I am a little surprised, given that spiritual development is included in the responsibility of schools, that spiritual welfare is not included or represented in the Bill. That is why I tabled the amendment.
We must remember that this body is probably one of the most important that we will establish through the Bill. It will have overarching responsibility for ensuring that the best policies and practices are in place in every local area to stop children dying. It is not just a question of who sits round the table—important though that is—but of the job that they do. We must occasionally think about that context.
I recognise that there are many areas where faith communities have an important contribution to make to children's welfare. In some areas, representatives of faith communities sit on the ACPCs, which the local safeguarding children boards will replace. Nothing in this legislation would prevent a local safeguarding children board from inviting a representative from the faith community to sit on it. We are setting down those representatives who must be partners around the table if the board is to get on with the job of ensuring that everything is in place to stop children dying. There should not be a compulsion for faith communities to be represented. The clause as it stands does not prevent individual people from responding to their locality and inviting faith communities. With that reassurance, I hope that the hon. Gentleman will withdraw the amendment.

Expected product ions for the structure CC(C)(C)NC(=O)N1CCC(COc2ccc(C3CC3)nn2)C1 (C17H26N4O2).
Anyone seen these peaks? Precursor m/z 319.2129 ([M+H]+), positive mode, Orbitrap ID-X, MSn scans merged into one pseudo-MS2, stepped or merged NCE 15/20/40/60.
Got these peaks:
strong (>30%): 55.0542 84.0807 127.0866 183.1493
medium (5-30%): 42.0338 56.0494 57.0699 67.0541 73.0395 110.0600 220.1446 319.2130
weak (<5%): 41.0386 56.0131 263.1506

That was a medium-level assurance, rather than a reassurance. The area child protection committees already have representatives of faith communities, so one wonders what damage they are doing that they should be excluded from the local safeguarding children boards.
I appreciate that there may be further opportunities to investigate the representation of faith communities, but I should like the Minister to indicate at least that the welfare of children as covered by the Bill includes their spiritual as well as physical welfare. I wonder whether she could, by semaphore or other means, communicate that before I conclude my remarks on the amendment. I notice that she is looking round for inspiration, but it does not seem to have struck. If she sits still for long enough, a thunderbolt will demonstrate which side of the amendment she should be on. I beg to ask leave to withdraw the amendment.
Amendment, by leave, withdrawn.
We tabled these amendments to clarify our policy on local safeguarding children boards. It has always been our intention that all the board partners listed in subsection (3) and clause 25(3) should have an ongoing responsibility to work together, not just to set up the board, and to meet the objectives that we have set for the LSCB in clauses 11 and 26—to co-ordinate and ensure the effectiveness of what is done by each partner in relation to safeguarding and promoting the welfare of children.
Concerns were raised with us when we took the propositions to regional seminars and talked about the role of the boards. We tabled these amendments to ensure that the role is clear and that the Bill sends out a strong message to all partners, not just local authorities, that they will all need to contribute to and participate in LSCBs.